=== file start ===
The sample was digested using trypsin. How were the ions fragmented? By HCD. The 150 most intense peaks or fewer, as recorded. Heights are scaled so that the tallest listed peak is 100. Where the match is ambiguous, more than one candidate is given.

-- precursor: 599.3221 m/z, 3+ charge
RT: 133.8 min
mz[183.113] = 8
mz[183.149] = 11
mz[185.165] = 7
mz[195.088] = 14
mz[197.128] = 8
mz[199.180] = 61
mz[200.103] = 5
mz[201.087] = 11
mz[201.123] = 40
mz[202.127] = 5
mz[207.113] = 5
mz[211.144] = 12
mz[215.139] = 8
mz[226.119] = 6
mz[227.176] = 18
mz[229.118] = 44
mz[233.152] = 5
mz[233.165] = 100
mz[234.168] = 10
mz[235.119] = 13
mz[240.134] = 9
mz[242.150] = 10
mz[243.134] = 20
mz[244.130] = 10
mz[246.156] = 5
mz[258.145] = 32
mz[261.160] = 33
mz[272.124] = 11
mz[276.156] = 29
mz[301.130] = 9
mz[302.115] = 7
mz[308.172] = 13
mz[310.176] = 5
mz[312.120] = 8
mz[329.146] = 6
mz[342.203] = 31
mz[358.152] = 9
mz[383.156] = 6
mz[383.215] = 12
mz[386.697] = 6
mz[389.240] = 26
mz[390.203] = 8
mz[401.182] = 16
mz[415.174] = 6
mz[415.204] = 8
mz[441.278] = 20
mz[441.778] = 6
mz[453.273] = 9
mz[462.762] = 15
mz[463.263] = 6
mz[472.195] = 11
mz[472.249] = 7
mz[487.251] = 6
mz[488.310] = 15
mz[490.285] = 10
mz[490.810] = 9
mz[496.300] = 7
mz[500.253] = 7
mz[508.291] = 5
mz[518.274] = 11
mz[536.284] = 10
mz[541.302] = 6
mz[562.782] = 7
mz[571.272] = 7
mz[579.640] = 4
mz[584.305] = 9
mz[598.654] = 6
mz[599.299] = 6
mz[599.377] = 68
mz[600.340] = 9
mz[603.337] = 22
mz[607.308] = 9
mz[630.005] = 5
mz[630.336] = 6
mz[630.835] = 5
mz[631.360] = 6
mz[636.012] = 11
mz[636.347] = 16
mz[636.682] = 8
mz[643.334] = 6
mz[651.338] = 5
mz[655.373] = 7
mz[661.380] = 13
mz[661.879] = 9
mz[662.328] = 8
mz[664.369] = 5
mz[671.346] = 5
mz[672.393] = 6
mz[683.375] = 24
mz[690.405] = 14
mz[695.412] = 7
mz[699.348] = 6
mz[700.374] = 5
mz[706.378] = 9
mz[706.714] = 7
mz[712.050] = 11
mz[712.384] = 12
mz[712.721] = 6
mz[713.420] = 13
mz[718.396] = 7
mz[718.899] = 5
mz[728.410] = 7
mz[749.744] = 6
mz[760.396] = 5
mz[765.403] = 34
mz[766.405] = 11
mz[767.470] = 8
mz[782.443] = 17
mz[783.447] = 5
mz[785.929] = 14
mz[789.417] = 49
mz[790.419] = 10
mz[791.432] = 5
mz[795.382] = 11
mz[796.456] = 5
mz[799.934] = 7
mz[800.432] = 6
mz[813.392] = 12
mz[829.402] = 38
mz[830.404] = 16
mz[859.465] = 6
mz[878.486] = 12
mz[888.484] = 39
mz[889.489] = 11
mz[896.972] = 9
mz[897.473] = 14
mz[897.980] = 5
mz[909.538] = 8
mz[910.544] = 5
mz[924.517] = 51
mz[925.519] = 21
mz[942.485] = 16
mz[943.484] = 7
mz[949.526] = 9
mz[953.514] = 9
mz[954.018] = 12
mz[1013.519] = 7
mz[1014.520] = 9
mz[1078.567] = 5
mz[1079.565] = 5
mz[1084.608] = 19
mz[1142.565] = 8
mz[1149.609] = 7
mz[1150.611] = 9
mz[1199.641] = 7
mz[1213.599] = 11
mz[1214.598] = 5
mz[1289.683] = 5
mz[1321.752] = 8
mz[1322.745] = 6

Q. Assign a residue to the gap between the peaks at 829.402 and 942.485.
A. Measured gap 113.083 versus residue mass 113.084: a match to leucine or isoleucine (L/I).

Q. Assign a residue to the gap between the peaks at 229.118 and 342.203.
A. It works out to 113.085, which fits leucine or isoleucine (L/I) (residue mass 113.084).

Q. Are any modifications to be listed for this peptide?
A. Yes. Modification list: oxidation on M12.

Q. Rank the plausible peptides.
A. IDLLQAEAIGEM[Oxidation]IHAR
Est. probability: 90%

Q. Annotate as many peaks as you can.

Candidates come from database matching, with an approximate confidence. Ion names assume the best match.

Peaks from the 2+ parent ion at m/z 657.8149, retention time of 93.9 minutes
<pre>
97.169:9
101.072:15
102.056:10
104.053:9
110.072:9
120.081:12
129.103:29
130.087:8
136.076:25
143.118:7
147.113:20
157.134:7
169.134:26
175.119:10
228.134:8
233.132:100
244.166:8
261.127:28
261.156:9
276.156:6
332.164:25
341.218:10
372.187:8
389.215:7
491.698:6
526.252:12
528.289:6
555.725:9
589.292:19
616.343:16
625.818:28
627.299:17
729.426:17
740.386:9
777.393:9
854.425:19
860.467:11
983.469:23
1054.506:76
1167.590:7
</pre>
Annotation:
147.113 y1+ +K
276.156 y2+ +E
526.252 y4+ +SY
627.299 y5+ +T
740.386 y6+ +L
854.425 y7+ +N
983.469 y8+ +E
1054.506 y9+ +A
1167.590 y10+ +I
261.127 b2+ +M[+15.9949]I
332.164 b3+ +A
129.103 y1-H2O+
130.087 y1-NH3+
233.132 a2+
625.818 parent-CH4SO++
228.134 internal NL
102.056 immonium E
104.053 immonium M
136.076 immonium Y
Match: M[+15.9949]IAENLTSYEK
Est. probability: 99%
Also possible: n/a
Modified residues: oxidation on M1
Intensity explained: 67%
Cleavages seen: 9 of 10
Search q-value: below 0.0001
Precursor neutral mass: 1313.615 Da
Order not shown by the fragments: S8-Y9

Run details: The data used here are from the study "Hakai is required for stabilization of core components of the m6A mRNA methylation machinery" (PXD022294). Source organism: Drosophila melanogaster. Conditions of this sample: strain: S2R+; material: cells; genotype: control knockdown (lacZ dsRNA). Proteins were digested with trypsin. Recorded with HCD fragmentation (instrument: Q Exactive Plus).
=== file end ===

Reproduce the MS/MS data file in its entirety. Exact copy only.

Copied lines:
The sample was digested using trypsin. How were the ions fragmented? By HCD. The 150 most intense peaks or fewer, as recorded. Heights are scaled so that the tallest listed peak is 100. Where the match is ambiguous, more than one candidate is given.

-- precursor: 599.3221 m/z, 3+ charge
RT: 133.8 min
mz[183.113] = 8
mz[183.149] = 11
mz[185.165] = 7
mz[195.088] = 14
mz[197.128] = 8
mz[199.180] = 61
mz[200.103] = 5
mz[201.087] = 11
mz[201.123] = 40
mz[202.127] = 5
mz[207.113] = 5
mz[211.144] = 12
mz[215.139] = 8
mz[226.119] = 6
mz[227.176] = 18
mz[229.118] = 44
mz[233.152] = 5
mz[233.165] = 100
mz[234.168] = 10
mz[235.119] = 13
mz[240.134] = 9
mz[242.150] = 10
mz[243.134] = 20
mz[244.130] = 10
mz[246.156] = 5
mz[258.145] = 32
mz[261.160] = 33
mz[272.124] = 11
mz[276.156] = 29
mz[301.130] = 9
mz[302.115] = 7
mz[308.172] = 13
mz[310.176] = 5
mz[312.120] = 8
mz[329.146] = 6
mz[342.203] = 31
mz[358.152] = 9
mz[383.156] = 6
mz[383.215] = 12
mz[386.697] = 6
mz[389.240] = 26
mz[390.203] = 8
mz[401.182] = 16
mz[415.174] = 6
mz[415.204] = 8
mz[441.278] = 20
mz[441.778] = 6
mz[453.273] = 9
mz[462.762] = 15
mz[463.263] = 6
mz[472.195] = 11
mz[472.249] = 7
mz[487.251] = 6
mz[488.310] = 15
mz[490.285] = 10
mz[490.810] = 9
mz[496.300] = 7
mz[500.253] = 7
mz[508.291] = 5
mz[518.274] = 11
mz[536.284] = 10
mz[541.302] = 6
mz[562.782] = 7
mz[571.272] = 7
mz[579.640] = 4
mz[584.305] = 9
mz[598.654] = 6
mz[599.299] = 6
mz[599.377] = 68
mz[600.340] = 9
mz[603.337] = 22
mz[607.308] = 9
mz[630.005] = 5
mz[630.336] = 6
mz[630.835] = 5
mz[631.360] = 6
mz[636.012] = 11
mz[636.347] = 16
mz[636.682] = 8
mz[643.334] = 6
mz[651.338] = 5
mz[655.373] = 7
mz[661.380] = 13
mz[661.879] = 9
mz[662.328] = 8
mz[664.369] = 5
mz[671.346] = 5
mz[672.393] = 6
mz[683.375] = 24
mz[690.405] = 14
mz[695.412] = 7
mz[699.348] = 6
mz[700.374] = 5
mz[706.378] = 9
mz[706.714] = 7
mz[712.050] = 11
mz[712.384] = 12
mz[712.721] = 6
mz[713.420] = 13
mz[718.396] = 7
mz[718.899] = 5
mz[728.410] = 7
mz[749.744] = 6
mz[760.396] = 5
mz[765.403] = 34
mz[766.405] = 11
mz[767.470] = 8
mz[782.443] = 17
mz[783.447] = 5
mz[785.929] = 14
mz[789.417] = 49
mz[790.419] = 10
mz[791.432] = 5
mz[795.382] = 11
mz[796.456] = 5
mz[799.934] = 7
mz[800.432] = 6
mz[813.392] = 12
mz[829.402] = 38
mz[830.404] = 16
mz[859.465] = 6
mz[878.486] = 12
mz[888.484] = 39
mz[889.489] = 11
mz[896.972] = 9
mz[897.473] = 14
mz[897.980] = 5
mz[909.538] = 8
mz[910.544] = 5
mz[924.517] = 51
mz[925.519] = 21
mz[942.485] = 16
mz[943.484] = 7
mz[949.526] = 9
mz[953.514] = 9
mz[954.018] = 12
mz[1013.519] = 7
mz[1014.520] = 9
mz[1078.567] = 5
mz[1079.565] = 5
mz[1084.608] = 19
mz[1142.565] = 8
mz[1149.609] = 7
mz[1150.611] = 9
mz[1199.641] = 7
mz[1213.599] = 11
mz[1214.598] = 5
mz[1289.683] = 5
mz[1321.752] = 8
mz[1322.745] = 6

Q. Assign a residue to the gap between the peaks at 829.402 and 942.485.
A. Measured gap 113.083 versus residue mass 113.084: a match to leucine or isoleucine (L/I).

Q. Assign a residue to the gap between the peaks at 229.118 and 342.203.
A. It works out to 113.085, which fits leucine or isoleucine (L/I) (residue mass 113.084).

Q. Are any modifications to be listed for this peptide?
A. Yes. Modification list: oxidation on M12.

Q. Rank the plausible peptides.
A. IDLLQAEAIGEM[Oxidation]IHAR
Est. probability: 90%

Q. Annotate as many peaks as you can.

Candidates come from database matching, with an approximate confidence. Ion names assume the best match.

Peaks from the 2+ parent ion at m/z 657.8149, retention time of 93.9 minutes
<pre>
97.169:9
101.072:15
102.056:10
104.053:9
110.072:9
120.081:12
129.103:29
130.087:8
136.076:25
143.118:7
147.113:20
157.134:7
169.134:26
175.119:10
228.134:8
233.132:100
244.166:8
261.127:28
261.156:9
276.156:6
332.164:25
341.218:10
372.187:8
389.215:7
491.698:6
526.252:12
528.289:6
555.725:9
589.292:19
616.343:16
625.818:28
627.299:17
729.426:17
740.386:9
777.393:9
854.425:19
860.467:11
983.469:23
1054.506:76
1167.590:7
</pre>
Annotation:
147.113 y1+ +K
276.156 y2+ +E
526.252 y4+ +SY
627.299 y5+ +T
740.386 y6+ +L
854.425 y7+ +N
983.469 y8+ +E
1054.506 y9+ +A
1167.590 y10+ +I
261.127 b2+ +M[+15.9949]I
332.164 b3+ +A
129.103 y1-H2O+
130.087 y1-NH3+
233.132 a2+
625.818 parent-CH4SO++
228.134 internal NL
102.056 immonium E
104.053 immonium M
136.076 immonium Y
Match: M[+15.9949]IAENLTSYEK
Est. probability: 99%
Also possible: n/a
Modified residues: oxidation on M1
Intensity explained: 67%
Cleavages seen: 9 of 10
Search q-value: below 0.0001
Precursor neutral mass: 1313.615 Da
Order not shown by the fragments: S8-Y9

Run details: The data used here are from the study "Hakai is required for stabilization of core components of the m6A mRNA methylation machinery" (PXD022294). Source organism: Drosophila melanogaster. Conditions of this sample: strain: S2R+; material: cells; genotype: control knockdown (lacZ dsRNA). Proteins were digested with trypsin. Recorded with HCD fragmentation (instrument: Q Exactive Plus).